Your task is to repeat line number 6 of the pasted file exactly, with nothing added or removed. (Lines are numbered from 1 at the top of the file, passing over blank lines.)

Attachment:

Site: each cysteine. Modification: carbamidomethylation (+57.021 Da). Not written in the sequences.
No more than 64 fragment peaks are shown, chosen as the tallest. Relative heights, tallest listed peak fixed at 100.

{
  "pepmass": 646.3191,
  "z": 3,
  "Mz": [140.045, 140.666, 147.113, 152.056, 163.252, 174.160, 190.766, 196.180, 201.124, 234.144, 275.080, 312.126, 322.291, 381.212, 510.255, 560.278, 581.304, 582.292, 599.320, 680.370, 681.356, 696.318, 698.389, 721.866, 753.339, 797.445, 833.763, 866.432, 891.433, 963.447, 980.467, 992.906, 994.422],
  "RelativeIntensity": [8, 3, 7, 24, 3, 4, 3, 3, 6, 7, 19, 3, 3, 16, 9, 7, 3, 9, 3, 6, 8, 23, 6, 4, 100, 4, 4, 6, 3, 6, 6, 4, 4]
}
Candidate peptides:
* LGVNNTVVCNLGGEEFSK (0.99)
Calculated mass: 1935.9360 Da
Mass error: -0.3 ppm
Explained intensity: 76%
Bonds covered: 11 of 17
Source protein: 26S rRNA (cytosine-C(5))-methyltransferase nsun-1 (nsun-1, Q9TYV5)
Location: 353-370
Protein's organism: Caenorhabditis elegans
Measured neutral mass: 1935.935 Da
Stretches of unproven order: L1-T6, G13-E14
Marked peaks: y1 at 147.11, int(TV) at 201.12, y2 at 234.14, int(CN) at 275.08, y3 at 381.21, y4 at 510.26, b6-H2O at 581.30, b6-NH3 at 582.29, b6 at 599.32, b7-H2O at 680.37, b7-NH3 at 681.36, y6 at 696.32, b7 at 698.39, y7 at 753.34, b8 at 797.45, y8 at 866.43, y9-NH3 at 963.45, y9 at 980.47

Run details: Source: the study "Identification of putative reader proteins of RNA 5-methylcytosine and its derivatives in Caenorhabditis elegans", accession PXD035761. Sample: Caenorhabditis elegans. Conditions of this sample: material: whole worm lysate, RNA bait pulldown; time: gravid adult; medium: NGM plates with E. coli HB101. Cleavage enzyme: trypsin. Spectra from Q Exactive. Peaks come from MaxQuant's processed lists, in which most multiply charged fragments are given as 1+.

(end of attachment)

  "Mz": [140.045, 140.666, 147.113, 152.056, 163.252, 174.160, 190.766, 196.180, 201.124, 234.144, 275.080, 312.126, 322.291, 381.212, 510.255, 560.278, 581.304, 582.292, 599.320, 680.370, 681.356, 696.318, 698.389, 721.866, 753.339, 797.445, 833.763, 866.432, 891.433, 963.447, 980.467, 992.906, 994.422],